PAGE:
But if I do poorly in a class, fail to eat a balanced diet, wear my dad’s clothes for pajamas, or have bad skin, I need to figure out a way to make that not the end of the world. Because making those things the beginning or end of anything makes them a level of importance they shouldn’t be. It makes them idolatry. It makes them more important than God’s heart, my vulnerability, my willingness to be honest about what my life actually is and what it isn’t.

So, I’m trying to figure out these days how not to throw out discipline, effort, excellence, while also knowing that sometimes you have just got to put on a sweatshirt that comes to your knees and have bad hair. Sometimes you’ve just got to let go of the GPA, hit submit on the assignment, and go give out-loud advice to the lady in the Hallmark movie who is about to ruin her life by chasing down that emotionally detached man in the ugly sweater vest. There’s a rhythm to this whole discipline and grace thing and I’m trying to grab the hand of God these days and ask Him to teach it to me. Step by step I am learning and perfectionism is lessening.

Celebrating and the Weight of Grace

In the days after we celebrated, I spent most of my hours painting.

I am not a painter.

But that month my hands stayed stained with shades of blue, my shirts dyed, brushes dripping over the sink. I left my apartment only to grab takeout and steal from the sky another hue to replicate.

The secrets we were keeping were ones that I eventually realized my hands could not tell. No matter how many strokes I made with those brushes, the truth was still trapped inside.

A few weeks later I sat in the corner booth of an old Italian restaurant in my hometown. The person who sat across from me was the first person to ever really hear the whole truth, the terrifying, gut-wrenching, honest-to-God truth. Out of my mouth came the thread that threatened to unravel everything inside of me—the truth about how disappointed I had turned out to be.

Disappointment, that was a word I was so afraid to say. It felt so heavy, so dark, that was a shade, a hue that I’d refused to paint. Admitting disappointment felt like defeat. And even though I knew nothing would ever turn out the way I had once hoped, admitting disappointment for even a second had never been an option.

But the night with the strings of lights, sentimental words, and the seconds of forgetting the past flung me back to reliving that reality: sometimes we paint the perfect picture in our minds and wake up one day to realize that picture is never going to be possible.

I had to relive that over and over again, that the world I’d painted in my mind would never quite be the one God would paint on the canvas that is my life. Every time I celebrated another milestone, I would also wince at the bitterness I felt that God was using a shade, a tone that was different than the one I would have chosen.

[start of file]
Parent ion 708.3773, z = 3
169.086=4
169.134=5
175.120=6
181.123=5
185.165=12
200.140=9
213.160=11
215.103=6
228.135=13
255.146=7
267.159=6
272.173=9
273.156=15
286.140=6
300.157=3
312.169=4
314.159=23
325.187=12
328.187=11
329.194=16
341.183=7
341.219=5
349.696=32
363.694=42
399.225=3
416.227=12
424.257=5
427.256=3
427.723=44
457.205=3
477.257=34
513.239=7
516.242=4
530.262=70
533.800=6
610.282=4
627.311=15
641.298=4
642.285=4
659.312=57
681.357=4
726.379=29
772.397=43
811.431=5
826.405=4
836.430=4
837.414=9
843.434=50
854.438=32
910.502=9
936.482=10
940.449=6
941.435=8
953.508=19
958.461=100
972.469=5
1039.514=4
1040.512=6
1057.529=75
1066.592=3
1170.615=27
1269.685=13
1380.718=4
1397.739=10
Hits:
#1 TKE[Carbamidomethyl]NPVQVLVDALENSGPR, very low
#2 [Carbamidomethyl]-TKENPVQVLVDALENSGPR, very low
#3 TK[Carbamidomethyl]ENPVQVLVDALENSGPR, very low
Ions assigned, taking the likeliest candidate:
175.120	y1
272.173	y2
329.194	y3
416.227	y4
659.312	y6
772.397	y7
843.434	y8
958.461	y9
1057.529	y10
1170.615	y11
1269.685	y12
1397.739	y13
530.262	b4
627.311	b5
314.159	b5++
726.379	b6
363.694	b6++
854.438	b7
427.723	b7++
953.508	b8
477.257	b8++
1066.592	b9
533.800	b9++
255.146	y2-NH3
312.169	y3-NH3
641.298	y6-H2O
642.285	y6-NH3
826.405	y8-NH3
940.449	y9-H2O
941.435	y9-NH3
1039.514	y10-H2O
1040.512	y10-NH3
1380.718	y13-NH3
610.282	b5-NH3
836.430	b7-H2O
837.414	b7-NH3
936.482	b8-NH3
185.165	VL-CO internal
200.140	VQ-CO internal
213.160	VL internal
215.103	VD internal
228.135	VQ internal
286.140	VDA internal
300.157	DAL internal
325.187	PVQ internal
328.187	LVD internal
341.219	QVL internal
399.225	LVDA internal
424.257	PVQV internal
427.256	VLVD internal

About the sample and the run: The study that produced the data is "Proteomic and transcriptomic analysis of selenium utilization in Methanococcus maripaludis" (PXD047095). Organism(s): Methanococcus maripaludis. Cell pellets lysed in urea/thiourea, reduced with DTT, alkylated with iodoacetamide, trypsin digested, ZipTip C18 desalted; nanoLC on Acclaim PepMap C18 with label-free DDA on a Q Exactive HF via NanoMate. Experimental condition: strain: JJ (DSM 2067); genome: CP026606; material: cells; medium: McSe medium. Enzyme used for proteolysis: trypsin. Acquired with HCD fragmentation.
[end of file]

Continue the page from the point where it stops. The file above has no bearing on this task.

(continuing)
Then came Room 176.

When the sweet lady with her yellow paper gave me that location, I never had the thought that it was going to be a place that would change my life. Four white walls, but that’s the place that God pulled back a piece of the curtain and said “I made all the colors and I mix them just right.” 

If I had gotten the life I tried to paint, I would have been standing somewhere else.

Those words are the hardest to swallow. As I now reflect on the greatest moment of my life to date, I break my own heart with the truth that God knows if He leaves us to work out our own lives, we will take away the greatest gifts He gives. Sometimes He breaks our hearts now to keep us from missing our dreams later.

I think of the moments when I’ve sat with God and told Him not to use that brush, that color, that shade, that I’m disappointed with His pace, His technique, His progress. I think of that day in the old Italian restaurant and my disappointment. I think of the birth of my nephew, the moment when I laid down my paintbrush and felt my knees buckle at the weight of God’s grace.

In these days we’ve been celebrating, I haven’t picked up a paintbrush. My hands have not been stained and I haven’t gone to that old Italian restaurant and cried in the corner booth. I’ve still thought about the promises we broke, the disappointment I’ve felt, and the picture I had in my mind. Honestly, I still thought about my favorite shades of blue and for a split second wished God used them more. But last night, I rocked that baby boy to sleep and started to fall in love with shades and hues that before those moments I’d never even seen.